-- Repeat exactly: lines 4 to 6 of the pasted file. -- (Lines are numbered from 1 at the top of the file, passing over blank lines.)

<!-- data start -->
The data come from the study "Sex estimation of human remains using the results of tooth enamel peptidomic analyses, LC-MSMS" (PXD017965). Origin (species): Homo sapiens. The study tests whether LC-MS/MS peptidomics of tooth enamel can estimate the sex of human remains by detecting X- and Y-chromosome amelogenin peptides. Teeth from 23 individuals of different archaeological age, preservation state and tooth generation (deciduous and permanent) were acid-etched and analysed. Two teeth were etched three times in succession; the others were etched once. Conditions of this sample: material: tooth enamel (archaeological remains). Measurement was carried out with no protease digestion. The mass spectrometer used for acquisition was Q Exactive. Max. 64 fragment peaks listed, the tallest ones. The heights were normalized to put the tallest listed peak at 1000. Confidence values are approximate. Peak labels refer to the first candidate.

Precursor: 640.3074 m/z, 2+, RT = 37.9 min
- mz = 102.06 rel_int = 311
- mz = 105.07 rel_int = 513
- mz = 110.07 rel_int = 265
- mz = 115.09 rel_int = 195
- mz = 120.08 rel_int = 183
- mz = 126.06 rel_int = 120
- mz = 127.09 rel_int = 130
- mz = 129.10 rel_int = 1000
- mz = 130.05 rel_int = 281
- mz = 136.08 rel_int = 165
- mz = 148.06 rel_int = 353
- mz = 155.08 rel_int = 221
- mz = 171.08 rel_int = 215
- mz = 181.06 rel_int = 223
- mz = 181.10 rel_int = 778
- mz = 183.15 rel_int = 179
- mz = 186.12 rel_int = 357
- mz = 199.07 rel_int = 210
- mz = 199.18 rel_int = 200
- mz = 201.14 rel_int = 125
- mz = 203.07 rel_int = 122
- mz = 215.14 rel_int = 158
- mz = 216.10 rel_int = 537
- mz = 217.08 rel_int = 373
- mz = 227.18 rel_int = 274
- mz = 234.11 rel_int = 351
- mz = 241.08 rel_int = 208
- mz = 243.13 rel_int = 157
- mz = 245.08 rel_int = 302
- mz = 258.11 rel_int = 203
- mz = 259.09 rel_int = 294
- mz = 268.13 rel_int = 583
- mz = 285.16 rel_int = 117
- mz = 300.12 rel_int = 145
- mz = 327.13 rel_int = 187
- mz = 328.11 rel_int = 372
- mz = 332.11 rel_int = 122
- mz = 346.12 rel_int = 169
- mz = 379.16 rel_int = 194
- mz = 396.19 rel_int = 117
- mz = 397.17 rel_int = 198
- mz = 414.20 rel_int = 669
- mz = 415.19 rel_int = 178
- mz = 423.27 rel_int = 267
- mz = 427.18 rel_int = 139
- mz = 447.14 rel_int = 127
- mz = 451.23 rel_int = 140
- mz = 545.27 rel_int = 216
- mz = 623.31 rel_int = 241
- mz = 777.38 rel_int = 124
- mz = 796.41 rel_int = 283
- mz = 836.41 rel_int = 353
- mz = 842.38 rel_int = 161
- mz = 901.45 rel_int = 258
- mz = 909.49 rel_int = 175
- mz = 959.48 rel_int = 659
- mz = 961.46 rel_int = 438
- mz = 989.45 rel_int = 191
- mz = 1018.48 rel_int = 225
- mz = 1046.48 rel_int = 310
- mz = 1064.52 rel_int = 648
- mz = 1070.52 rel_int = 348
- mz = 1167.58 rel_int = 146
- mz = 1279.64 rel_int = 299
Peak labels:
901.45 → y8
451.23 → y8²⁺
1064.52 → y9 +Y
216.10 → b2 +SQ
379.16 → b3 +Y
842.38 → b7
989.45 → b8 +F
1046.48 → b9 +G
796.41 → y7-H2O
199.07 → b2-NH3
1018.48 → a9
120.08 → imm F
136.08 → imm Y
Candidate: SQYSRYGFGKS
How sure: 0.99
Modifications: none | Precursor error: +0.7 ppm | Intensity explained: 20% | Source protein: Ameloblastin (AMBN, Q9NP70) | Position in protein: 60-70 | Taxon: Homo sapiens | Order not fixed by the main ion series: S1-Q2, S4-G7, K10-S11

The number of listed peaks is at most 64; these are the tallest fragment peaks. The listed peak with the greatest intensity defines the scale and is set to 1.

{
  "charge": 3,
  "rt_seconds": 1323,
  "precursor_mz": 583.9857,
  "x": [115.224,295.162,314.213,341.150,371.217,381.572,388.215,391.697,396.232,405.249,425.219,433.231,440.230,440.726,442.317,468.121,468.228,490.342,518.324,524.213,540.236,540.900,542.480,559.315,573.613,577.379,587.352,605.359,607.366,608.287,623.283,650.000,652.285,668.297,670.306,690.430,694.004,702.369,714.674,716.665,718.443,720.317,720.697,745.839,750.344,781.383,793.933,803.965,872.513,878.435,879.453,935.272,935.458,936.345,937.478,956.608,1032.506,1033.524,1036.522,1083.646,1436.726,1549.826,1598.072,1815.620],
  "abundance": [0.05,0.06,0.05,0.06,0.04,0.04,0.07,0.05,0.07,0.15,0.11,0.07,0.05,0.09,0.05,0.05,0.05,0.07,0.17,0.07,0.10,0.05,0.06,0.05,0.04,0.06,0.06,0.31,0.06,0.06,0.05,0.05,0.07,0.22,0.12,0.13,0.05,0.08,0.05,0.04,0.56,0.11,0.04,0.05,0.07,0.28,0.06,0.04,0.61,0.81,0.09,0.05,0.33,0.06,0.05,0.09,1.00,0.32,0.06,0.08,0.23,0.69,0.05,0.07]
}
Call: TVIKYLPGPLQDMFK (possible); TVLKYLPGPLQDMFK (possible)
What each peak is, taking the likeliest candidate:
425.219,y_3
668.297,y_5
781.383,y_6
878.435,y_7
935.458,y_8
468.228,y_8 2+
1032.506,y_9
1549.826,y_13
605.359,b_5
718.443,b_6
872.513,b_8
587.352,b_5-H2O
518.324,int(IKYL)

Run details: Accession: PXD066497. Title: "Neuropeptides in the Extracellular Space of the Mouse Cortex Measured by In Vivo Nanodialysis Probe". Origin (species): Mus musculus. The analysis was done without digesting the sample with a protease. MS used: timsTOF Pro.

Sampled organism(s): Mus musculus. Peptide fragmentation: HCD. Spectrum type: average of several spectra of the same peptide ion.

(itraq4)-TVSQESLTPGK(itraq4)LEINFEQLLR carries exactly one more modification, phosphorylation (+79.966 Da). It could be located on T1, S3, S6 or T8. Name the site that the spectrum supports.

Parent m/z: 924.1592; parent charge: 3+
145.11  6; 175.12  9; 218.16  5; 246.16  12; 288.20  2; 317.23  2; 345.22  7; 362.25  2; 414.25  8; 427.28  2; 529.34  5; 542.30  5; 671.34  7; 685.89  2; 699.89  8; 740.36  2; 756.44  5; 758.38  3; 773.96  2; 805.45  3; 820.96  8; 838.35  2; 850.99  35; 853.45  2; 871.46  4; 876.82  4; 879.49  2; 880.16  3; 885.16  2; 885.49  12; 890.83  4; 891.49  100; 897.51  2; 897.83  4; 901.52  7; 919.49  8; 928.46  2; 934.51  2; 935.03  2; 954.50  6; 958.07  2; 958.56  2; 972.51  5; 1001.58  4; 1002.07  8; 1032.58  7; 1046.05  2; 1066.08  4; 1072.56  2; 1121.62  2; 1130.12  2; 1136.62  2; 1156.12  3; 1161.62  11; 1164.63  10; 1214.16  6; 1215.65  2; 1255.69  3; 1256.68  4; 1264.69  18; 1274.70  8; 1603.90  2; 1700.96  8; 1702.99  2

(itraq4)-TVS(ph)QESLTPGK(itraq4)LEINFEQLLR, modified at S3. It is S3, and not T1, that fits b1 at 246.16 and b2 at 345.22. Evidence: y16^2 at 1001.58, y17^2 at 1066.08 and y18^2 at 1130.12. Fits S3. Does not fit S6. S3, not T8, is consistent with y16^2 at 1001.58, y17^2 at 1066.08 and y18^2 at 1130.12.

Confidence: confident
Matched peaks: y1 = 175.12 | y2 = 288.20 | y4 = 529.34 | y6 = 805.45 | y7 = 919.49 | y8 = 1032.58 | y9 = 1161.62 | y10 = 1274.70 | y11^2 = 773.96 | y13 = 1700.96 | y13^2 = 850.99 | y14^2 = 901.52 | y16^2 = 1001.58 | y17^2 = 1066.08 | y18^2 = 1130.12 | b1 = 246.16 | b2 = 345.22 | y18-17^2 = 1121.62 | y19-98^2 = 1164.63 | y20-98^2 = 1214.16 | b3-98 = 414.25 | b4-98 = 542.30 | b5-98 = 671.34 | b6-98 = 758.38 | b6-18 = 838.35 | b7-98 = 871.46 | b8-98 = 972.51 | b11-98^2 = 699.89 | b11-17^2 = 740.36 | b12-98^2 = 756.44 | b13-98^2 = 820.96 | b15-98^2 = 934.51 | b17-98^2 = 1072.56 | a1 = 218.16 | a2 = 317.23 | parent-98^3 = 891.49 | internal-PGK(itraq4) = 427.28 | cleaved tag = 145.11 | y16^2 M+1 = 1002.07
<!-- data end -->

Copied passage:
- mz = 105.07 rel_int = 513
- mz = 110.07 rel_int = 265
- mz = 115.09 rel_int = 195